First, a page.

Movie Review: ‘Angelfish’ – When Vulnerable Young Love Gets Tested
Angelfish – is a classic boy meets girl story set in the Bronx. Brendan (Jimi Stanton)and Eva are a young couple from two completely different backgrounds, they fall in love and are faced with pressure from their lives, family and dreams for the future that threaten to tear their young and fragile love apart.
The acting from the two leads conveys a lot even beyond what’s easily picked up from their dialogue. The onscreen chemistry and affection between those two is strong and feels very genuine. How it is all captured in this film makes it even more believable and appreciable.
Brendan is dealing with an unconcerned, alcoholic single parent who would rather give her attention to her boyfriend than her sons. He also has to keep an eye out for Connor (Stanley Simons), his delinquent junior brother who is slowly slipping into a life of crime. He is left second guessing everything decision he wants to make for fear of failure. With the absence of a father figure in his life he relies on his superior at the deli he works in for advice and counsel.
Eva on the other hand is born to a close-knit family. With a hard-working single mum and a brother confined to a wheelchair, she is constantly under pressure to give her best. She is torn between accepting her mother’s decision for her to go to college and her desire to pursue a career in acting.
For anyone not familiar with Destiny Frasqueri aka Princess Nokia this is a great introduction to her as it was for me. She is vulnerable, full of charm and very likeable in this film. The character she plays presents a contrasting confused, emotionally distraught and timid version of herself from what you typically hear in her music and from here real-life as an activist.
Even with more of the film appearing to be leaning more towards Brendan’s backstory and family drama, Eva stands out well enough courtesy of Princess Nokia’s performance.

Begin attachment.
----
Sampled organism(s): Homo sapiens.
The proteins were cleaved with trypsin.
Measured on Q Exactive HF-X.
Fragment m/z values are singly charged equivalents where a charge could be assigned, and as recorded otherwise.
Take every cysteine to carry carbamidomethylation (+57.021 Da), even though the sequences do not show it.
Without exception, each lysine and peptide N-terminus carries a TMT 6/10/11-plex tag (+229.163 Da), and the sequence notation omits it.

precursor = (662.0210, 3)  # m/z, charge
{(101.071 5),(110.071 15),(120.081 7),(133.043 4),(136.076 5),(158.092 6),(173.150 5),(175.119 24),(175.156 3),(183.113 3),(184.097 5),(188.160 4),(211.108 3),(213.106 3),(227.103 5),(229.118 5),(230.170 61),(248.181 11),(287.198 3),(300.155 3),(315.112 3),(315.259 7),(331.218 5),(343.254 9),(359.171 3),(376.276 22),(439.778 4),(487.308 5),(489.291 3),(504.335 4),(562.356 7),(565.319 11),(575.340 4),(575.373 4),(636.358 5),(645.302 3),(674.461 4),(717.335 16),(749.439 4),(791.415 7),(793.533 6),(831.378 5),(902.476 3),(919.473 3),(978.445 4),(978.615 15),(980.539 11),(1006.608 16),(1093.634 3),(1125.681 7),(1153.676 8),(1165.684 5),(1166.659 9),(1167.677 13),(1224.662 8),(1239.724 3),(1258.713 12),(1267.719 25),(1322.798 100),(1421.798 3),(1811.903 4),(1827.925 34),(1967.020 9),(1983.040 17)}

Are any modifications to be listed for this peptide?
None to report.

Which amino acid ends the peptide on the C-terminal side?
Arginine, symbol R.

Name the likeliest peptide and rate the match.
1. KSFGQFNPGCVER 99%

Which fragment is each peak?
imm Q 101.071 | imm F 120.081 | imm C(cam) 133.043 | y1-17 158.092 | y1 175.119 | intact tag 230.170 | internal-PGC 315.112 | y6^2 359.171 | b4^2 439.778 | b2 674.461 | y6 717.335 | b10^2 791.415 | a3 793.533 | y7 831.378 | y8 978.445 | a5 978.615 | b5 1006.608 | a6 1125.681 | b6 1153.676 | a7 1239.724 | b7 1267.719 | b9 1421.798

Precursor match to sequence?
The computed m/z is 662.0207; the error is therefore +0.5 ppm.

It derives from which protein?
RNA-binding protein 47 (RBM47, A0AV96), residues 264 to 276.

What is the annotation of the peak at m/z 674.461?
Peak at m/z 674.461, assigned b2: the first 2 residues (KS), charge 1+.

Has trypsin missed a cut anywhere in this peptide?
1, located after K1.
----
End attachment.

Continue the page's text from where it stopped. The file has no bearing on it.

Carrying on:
The film itself is set in the 1990s Bronx and does great at capturing the right sights and sounds to detail that era whiles masking out everything present day or current in the simplest of ways. The references to the era are very subtitle and almost nonexistent but they are there. The beauty in this film lies in how it stays uniquely original yet still with a modern and timeless tone. You notice the 90s feel from the homes of the two families, how they commute and go about their daily lives as well as how they ware costumed.
Also, some of the cultural dynamics and diversity amongst the people in Bronx is seen in this film. Both Brendan and Eva are of different race yet they are both presented with some form of adversity from their families once they get to know that they are dating someone from a different race.
The tight shots also give you a feel of the pressure and tension that the situations they find themselves in seems to mount on them. Almost as if they are each running out of time and the entire world is closing in on them… you can also perceive them both losing it from the inside looking for some form of escape. The only time you see their worries fade are in the shots where they are seen enjoying each other’s company as their affection for each other grows.
It’s as though when they are together, they become each other’s only focus and everything else seems like a distraction. The frames and shots used on them widen and it appears they are beginning to let loose and forget their worries as they each find some form of escape in the other. The grip life has on them loosens and they appear carefree for the time being. All this detail is beautifully and artistically capture by the cinematography and is well accentuated by the choice of sound score and music for those scenes.
The biggest test for the love that this young couple shares is the battle between the family and the dreams that they each have for the future. In the end they each must make a decision that they would be willing to live the rest of their lives with even of it means losings the other.
Overall, it is compelling story told by Peter Andrew Lee that allows you to settle in at your own pace. I would rate Angelfish 7/10. Its delivers exactly on what it promised, an interesting love story. The story is simple and presented in a very modest way, however it is moving in a way that makes you respect it. And also, it does great at reminding you that love will always find us if we give it a chance.
Maybe I missed it or it just wasn’t there but I was hoping to see how the title ‘Angelfish‘ would be somehow explained by the film.
You too can watch Angelfish as it is available for streaming on Tubi.